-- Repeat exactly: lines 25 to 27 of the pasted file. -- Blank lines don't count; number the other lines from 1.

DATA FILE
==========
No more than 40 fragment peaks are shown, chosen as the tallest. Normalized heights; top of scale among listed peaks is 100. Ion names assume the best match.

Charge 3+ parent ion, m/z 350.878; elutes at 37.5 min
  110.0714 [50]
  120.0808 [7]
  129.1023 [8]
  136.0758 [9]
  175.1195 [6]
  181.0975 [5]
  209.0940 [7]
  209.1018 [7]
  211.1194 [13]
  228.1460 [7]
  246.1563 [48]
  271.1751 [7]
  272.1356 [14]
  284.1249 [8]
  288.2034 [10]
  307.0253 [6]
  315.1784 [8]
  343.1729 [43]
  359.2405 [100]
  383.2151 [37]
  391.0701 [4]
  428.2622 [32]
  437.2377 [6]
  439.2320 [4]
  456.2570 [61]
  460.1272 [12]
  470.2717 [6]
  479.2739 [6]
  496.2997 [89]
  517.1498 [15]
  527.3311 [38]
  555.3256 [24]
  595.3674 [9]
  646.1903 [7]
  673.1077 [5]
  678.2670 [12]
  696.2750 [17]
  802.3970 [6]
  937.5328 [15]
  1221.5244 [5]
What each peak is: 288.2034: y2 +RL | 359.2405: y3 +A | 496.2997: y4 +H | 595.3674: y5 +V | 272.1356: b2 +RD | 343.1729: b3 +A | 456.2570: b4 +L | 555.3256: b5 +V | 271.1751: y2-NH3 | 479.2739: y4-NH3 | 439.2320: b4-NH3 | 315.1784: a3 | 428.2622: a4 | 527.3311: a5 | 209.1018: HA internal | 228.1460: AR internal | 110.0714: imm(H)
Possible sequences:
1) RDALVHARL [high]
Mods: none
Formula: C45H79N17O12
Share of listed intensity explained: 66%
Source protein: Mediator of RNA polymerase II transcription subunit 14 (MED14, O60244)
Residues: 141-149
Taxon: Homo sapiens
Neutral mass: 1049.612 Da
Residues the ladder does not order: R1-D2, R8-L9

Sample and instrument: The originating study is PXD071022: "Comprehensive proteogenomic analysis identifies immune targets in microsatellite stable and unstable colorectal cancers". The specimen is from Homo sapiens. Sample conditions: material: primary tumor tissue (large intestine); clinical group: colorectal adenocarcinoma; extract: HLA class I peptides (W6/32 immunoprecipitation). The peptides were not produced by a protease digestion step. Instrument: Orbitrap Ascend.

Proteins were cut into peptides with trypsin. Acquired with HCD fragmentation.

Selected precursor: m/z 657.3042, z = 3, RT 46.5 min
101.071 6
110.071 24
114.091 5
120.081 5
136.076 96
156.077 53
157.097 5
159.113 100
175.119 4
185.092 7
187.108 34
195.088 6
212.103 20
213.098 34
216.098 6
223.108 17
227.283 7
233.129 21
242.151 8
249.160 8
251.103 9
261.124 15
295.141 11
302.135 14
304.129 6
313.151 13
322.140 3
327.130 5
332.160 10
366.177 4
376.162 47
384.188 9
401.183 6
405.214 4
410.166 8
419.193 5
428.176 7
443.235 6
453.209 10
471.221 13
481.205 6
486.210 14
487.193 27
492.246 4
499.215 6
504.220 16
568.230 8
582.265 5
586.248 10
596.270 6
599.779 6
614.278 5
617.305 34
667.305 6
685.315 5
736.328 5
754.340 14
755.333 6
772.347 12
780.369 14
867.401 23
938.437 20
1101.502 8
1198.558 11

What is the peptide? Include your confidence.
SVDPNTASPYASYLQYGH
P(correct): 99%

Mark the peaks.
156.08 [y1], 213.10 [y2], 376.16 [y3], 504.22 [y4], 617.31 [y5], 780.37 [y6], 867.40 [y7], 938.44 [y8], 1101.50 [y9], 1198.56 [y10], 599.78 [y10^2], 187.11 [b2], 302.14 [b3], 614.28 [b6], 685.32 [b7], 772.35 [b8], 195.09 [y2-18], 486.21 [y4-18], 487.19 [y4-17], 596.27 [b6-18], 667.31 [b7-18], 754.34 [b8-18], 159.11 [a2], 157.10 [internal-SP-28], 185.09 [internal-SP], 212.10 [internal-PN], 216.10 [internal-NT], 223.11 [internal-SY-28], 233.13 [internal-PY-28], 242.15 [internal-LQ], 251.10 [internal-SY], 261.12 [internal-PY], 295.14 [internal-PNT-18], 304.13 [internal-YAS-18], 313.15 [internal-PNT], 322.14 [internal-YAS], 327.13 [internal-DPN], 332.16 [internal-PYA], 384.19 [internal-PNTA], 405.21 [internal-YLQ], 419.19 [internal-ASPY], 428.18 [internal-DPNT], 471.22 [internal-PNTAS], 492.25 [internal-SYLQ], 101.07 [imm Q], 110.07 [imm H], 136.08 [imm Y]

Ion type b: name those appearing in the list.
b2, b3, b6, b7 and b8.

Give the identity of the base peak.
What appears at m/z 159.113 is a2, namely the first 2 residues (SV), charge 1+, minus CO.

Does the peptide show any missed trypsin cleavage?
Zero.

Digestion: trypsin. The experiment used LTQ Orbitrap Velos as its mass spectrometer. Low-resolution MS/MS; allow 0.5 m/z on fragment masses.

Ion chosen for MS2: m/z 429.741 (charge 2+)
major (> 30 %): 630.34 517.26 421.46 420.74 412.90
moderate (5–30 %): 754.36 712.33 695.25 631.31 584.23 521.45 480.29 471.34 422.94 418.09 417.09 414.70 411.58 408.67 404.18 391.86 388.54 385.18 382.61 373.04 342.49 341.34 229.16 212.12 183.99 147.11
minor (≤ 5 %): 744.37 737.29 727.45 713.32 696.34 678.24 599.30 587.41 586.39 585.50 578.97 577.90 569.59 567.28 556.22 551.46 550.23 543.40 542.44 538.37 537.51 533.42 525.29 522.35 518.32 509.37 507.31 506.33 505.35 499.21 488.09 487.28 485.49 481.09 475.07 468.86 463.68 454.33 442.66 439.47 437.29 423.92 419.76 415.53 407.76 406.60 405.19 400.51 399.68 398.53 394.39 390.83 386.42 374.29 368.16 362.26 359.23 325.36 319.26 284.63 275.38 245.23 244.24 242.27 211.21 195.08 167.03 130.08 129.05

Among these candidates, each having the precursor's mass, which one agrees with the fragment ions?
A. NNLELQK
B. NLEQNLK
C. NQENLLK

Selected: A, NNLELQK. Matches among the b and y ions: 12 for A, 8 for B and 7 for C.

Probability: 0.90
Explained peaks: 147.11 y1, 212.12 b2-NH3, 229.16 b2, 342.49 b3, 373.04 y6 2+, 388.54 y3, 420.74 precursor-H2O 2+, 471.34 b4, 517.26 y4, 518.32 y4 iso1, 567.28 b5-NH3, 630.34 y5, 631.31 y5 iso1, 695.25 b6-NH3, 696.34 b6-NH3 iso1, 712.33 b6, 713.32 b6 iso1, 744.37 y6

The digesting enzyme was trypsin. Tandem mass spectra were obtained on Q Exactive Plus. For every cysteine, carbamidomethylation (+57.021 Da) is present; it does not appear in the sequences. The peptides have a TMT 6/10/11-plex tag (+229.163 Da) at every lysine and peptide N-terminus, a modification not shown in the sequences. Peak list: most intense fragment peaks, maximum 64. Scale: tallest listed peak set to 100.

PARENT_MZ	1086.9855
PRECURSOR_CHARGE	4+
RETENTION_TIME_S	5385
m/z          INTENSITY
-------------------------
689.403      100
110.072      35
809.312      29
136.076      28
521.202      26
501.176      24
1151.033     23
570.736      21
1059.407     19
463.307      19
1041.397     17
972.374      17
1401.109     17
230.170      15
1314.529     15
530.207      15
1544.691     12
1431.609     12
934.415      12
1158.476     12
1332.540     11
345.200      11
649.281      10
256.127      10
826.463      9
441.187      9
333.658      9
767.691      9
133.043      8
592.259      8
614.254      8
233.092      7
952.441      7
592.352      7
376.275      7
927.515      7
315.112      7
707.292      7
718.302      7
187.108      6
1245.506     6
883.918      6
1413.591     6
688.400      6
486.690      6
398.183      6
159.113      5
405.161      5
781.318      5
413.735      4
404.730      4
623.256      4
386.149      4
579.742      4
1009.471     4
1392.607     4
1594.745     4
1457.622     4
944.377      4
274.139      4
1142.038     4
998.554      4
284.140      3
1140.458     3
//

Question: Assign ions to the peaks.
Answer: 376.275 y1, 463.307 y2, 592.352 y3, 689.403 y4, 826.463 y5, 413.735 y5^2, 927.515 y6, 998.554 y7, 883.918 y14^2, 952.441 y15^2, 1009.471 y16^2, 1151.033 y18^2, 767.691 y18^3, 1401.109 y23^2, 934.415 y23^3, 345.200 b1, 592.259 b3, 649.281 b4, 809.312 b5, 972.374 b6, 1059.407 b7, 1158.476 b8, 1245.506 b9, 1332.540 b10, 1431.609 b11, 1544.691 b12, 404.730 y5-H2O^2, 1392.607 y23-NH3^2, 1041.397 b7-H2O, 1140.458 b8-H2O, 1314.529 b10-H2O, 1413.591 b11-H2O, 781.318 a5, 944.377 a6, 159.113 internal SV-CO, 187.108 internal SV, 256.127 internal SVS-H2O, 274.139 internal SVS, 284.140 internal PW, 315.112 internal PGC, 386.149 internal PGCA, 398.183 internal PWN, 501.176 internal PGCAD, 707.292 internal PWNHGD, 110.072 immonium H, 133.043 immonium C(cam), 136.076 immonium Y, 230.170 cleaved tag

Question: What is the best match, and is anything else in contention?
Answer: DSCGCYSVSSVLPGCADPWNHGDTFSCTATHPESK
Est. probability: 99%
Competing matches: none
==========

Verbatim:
  437.2377 [6]
  439.2320 [4]
  456.2570 [61]